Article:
* Closer teacher-student relationships, "the educators are called ''advisers,'' not teachers, and they advise the same group of students all four years"
* Curriculum related to students' interests, "classes are built around the idea that students will learn by following their passions."
* Innovative instructional models, "students do internships. Graduation requirements include a senior project with the aim of doing some good for the community."
* Individualized instruction and assessment, "four times a year, every student makes a presentation to a panel that includes students and adults from outside the school."
Oh, here's why no one is talking about this:
"Unlike charter schools that have sprung up in Camden during the last decade, MetEast is run by the city's school district."
(h/t ASCD SmartBrief)


Save Our Schools! March & National Call to Action, July 28-31, 2011 in Washington, DC: http://www.saveourschoolsmarch...

[ Parent ]
I Was Very Fortunate (0.00 / 0)
while still in grade school, I was one of 4 students in my class who promoted to a special reading group where I was allowed to shape my own curriculum, and make written and oral reports once a semester.  (Interim written work was also required.)  I did one semester on whales and other aquatic mammals, and a second semester on Europe.  The other 3 students were all promoted from the top reading group.  I was promoted from the second lowest.  My teacher was sharp enough to realize that I just didn't like standing up and reading aloud in class, which for some strange reason was the major criteria for which reading group you were in.

I absolutely loved it.  It was the best educational experience I had in school, at least until I got to college.  The only thing I didn't understand is why my teacher didn't just have everyone--or at least nearly everyone--do the same.

Okay, maybe most of them didn't have the attention span for just one subject for that length of time.  But shorter versions of the same model could have been used.  In fact, the length of time allowed per subject (and possibly degree of discretion in selecting subject matter) could have been the basis for distinguishing reading groups.

This school sounds very much like it is simply a well-thought-out elaboration of what I experienced back around 1960 or so.  Two questions: (1) What took so long?  (2) And why is it only one school?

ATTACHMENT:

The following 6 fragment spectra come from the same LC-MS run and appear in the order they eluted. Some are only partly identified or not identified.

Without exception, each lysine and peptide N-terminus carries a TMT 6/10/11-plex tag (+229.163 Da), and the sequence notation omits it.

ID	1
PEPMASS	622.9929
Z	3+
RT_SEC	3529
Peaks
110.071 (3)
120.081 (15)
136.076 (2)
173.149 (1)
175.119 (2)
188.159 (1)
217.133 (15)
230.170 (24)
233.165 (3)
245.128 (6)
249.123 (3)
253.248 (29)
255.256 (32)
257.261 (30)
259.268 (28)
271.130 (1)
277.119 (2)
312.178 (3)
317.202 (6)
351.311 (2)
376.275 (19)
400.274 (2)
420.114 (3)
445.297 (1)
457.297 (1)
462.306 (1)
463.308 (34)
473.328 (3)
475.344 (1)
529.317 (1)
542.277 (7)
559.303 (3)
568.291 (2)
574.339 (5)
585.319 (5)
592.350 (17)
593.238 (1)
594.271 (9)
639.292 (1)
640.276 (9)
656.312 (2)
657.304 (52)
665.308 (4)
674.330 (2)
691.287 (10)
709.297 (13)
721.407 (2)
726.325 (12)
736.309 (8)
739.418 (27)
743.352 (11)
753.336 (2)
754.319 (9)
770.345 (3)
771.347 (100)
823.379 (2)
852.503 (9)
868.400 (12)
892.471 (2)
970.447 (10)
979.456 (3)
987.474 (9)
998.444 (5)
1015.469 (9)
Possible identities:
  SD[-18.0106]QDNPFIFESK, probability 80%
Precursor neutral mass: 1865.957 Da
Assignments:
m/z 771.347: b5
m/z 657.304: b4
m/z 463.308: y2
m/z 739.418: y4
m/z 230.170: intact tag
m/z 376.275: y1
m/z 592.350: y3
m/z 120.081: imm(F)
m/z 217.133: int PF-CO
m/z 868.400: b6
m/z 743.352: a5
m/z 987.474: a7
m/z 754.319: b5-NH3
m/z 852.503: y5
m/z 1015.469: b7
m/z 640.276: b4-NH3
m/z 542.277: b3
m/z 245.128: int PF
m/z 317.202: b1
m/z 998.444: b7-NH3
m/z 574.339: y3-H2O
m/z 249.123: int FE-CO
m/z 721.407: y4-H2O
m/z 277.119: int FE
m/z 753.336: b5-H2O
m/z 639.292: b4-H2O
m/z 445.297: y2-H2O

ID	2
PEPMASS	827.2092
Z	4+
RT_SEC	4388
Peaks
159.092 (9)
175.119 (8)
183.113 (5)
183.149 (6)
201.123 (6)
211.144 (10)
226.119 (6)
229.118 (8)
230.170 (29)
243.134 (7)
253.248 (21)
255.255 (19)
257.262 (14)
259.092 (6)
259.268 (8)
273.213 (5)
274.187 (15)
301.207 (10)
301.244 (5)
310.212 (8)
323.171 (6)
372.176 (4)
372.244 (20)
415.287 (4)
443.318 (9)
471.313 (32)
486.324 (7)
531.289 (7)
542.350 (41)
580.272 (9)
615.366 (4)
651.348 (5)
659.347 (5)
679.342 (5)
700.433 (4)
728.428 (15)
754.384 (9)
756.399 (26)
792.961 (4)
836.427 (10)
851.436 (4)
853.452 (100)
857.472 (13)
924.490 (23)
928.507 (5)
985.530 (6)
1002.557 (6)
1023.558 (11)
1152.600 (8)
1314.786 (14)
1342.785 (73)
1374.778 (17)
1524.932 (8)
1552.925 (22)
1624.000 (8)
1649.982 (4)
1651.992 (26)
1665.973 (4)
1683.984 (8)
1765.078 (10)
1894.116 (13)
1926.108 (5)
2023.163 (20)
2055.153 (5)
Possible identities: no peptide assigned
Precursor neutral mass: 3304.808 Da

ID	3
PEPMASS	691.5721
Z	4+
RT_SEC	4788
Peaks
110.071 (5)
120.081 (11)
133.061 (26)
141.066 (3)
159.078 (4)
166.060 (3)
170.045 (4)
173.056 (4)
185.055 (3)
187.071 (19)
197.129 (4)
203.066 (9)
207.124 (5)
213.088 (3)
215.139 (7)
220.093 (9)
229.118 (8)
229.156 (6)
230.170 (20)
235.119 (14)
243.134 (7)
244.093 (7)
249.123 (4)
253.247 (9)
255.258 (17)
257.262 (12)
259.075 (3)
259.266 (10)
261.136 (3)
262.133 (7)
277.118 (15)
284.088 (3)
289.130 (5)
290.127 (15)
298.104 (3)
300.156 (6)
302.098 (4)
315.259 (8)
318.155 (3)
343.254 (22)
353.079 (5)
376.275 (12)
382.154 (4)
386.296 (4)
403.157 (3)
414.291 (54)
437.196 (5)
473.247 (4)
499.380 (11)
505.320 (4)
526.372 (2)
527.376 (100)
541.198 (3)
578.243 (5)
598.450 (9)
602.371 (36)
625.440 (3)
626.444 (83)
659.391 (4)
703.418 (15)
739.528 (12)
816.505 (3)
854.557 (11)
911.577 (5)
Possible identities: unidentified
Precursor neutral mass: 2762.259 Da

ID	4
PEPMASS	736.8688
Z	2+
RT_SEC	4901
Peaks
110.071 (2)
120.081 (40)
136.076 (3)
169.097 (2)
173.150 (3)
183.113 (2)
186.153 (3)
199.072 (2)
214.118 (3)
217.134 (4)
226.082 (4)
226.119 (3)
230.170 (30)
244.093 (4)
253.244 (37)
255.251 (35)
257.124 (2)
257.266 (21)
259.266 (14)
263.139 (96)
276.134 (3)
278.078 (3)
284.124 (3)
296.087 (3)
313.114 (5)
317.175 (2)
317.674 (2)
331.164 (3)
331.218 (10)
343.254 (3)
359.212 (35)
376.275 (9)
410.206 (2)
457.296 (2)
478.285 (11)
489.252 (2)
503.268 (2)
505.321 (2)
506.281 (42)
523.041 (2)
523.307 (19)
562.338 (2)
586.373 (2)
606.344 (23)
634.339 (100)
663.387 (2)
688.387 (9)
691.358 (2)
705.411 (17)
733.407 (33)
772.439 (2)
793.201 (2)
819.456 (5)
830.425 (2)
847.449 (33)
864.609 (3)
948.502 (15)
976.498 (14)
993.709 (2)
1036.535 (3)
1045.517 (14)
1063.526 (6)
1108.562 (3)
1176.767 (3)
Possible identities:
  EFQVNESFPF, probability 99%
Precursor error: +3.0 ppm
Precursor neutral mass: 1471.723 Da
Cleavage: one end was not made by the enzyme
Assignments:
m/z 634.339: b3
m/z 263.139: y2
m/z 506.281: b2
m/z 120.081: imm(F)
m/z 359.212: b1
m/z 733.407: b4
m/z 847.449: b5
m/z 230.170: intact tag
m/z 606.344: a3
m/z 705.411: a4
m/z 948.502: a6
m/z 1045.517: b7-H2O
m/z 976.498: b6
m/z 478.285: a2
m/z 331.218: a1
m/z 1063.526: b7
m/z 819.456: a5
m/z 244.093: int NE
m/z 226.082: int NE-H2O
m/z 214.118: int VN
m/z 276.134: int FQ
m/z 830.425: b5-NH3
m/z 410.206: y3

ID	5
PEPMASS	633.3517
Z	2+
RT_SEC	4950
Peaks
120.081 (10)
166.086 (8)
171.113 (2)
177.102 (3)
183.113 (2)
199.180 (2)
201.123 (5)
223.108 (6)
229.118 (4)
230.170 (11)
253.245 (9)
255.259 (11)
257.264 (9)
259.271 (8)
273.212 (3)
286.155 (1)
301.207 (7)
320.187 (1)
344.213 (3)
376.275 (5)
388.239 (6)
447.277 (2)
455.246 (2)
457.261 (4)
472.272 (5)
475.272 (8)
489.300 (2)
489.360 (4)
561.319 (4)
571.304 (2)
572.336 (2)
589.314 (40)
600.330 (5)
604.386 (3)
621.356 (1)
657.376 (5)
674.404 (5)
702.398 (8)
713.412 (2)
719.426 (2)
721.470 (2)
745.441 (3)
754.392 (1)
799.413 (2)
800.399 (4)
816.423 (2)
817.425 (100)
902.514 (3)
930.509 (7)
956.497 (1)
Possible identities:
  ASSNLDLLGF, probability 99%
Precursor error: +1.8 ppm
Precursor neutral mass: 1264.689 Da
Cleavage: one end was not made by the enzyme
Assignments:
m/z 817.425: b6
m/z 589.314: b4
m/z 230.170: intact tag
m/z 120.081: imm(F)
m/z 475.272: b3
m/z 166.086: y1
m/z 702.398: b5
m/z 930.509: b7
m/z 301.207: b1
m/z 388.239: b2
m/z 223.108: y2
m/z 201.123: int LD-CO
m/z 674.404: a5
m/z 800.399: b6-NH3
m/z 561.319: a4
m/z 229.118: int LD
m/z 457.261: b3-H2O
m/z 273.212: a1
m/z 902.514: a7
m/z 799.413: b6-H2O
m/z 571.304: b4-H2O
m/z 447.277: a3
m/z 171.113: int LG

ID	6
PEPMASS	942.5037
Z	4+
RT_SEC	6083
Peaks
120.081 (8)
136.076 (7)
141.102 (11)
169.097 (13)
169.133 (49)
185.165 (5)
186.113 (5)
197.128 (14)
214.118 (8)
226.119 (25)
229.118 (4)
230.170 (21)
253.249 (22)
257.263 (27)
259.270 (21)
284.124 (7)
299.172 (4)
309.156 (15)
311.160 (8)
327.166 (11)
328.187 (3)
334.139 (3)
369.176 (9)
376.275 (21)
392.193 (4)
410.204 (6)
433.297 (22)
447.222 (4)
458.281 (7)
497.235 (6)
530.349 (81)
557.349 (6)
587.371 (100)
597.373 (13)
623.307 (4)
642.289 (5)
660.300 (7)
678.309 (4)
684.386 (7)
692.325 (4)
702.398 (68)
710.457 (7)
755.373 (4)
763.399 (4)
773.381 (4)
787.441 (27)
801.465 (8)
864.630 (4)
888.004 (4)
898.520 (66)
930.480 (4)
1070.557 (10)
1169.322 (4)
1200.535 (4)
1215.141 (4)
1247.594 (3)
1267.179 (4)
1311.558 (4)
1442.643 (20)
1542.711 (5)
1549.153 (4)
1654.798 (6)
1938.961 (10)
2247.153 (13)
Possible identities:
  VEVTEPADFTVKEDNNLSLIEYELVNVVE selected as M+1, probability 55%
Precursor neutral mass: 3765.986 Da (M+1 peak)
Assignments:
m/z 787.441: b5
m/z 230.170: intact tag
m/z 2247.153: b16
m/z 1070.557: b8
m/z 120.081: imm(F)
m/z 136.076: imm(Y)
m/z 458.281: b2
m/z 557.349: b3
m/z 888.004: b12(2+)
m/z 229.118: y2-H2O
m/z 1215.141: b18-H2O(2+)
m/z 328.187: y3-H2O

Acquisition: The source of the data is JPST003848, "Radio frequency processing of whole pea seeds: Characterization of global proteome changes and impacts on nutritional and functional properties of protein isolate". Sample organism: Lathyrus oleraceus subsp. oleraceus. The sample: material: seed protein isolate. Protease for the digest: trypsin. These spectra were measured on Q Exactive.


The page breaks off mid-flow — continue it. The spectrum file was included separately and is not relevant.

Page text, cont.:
Clearly, if we, as a nation, wanted to educate our children in public schools, we could do so to a very high level.

But, then we'd have millions of troublemakers like me asking embarrassing, meddlesome question like that.

"You know what they say -- those of us who fail history... doomed to repeat it in summer school." -- Buffy The Vampire Slayer, Season 6, Episode 3

[ Parent ]
Actually, it's not only one school (4.00 / 1)
"It's one of about 60 schools nationwide established with the help of Big Picture Learning" the nonprofit group that developed this approach. Another approach that has a good track record is Success for All, which works totally within the framework of public schools. I'm convinced that innovative educators and schools are doing great things all the time. What keeps it from getting replicated:
* Parents who think that either a) all that matters is getting trained for a job to make money or b) school should be just like what they experienced.
* Voters who don't want to pay taxes for educating "someone else's kid".
* Politicians who want a sound-bite, quick-fix approach to something that is inherently complicated.
* The media, which finds the topic of education to be utterly boring unless it is about school shootings or sex scandals.
* Our country's persistent drive toward standardization, which produced monstrosities like NCLB.
Just to name a few suspects. I'm sure you can add to the list.  

Save Our Schools! March & National Call to Action, July 28-31, 2011 in Washington, DC: http://www.saveourschoolsmarch...

[ Parent ]